Five Fatal Flaws of 50+3

Pokémon, like most card games, is filled with luck. Sometimes luck is on your side, and you draw the perfect hand. Other times, luck is not so kind, and you draw an opening hand of one Squirtle and six energy cards. In a game where drawing a bad opening hand means you’ll hardly get a chance to play, it’s no surprise that the Pokémon community warmly welcomed the announcement this season that large tournaments would begin using Best 2-of-3 for Swiss rounds. Just one problem, though: They didn’t give us enough time to actually play a Best 2-of-3 series!

Simply not enough time.

Simply not enough time.

At just 50 minutes + 3 turns, with 2 minutes allowed for shuffling and set-up in-between games, 50+3 leaves a three-game series a measly average of just 15 minutes (plus one turn) per game! To point out how insufficient this is, remember that the universally accepted time limits for one-game matches have been 30 minutes + 3 turns for years, and many of these matches still exhaust their time limits. In 50+3, games are constantly cut off early. Just like interrupting an unfinished chess match, or game of Monopoly, or ending a baseball game abruptly in the 6th inning would be disappointing and unfun, Pokémon is no different. Low time limits suck fun out of the game.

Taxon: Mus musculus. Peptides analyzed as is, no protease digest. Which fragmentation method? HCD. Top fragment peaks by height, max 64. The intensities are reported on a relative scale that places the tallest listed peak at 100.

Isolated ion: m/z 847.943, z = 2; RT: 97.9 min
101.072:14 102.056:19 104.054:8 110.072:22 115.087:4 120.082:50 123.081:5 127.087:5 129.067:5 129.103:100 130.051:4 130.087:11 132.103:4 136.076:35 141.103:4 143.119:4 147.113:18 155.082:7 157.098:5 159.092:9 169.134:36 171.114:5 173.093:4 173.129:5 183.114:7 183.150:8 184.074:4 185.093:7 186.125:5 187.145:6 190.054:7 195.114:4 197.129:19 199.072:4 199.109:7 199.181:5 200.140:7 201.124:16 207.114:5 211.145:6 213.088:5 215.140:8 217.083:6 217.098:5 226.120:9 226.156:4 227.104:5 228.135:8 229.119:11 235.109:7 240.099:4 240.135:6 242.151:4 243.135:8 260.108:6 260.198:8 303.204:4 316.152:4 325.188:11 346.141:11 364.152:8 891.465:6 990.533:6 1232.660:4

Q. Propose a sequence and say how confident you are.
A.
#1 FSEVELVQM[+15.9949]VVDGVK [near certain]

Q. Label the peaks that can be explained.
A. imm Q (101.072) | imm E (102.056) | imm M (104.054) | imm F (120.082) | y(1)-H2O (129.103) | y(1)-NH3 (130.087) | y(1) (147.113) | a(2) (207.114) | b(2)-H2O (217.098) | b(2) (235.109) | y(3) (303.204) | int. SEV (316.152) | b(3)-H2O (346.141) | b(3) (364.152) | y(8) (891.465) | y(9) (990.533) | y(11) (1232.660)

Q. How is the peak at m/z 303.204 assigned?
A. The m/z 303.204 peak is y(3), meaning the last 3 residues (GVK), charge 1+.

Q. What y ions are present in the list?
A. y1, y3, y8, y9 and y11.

Let’s take a look at five specific ways 50+3 flat out stinks.

#1: It ends nearly 1 in 5 matches in a tie.

It was of course no surprise to most of the Pokémon TCG community when these newly-introduced time limits proved inadequate at the recent Regional Championships, where nearly 1 in 5 games ended in a tie simply because players did not have enough time to finish their third game. If 1 in 5 games ending in a tie doesn’t seem like a lot to you, keep in mind that includes all matches, not just the ones that went to a third game. (Of matches that went to a third game, the percentage of ties is much higher, perhaps as high as 50%.) Additionally, of the games that did manage manage to finish in 50 minutes, many of these involved players rushing, or conceding what might have been a winnable game, in a desperate effort to preserve time. Even some games that were recorded as a win for one player would have been ties, but both players were so determined to avoid receiving 1 point that they formed some kind of agreement where one player conceded to the other.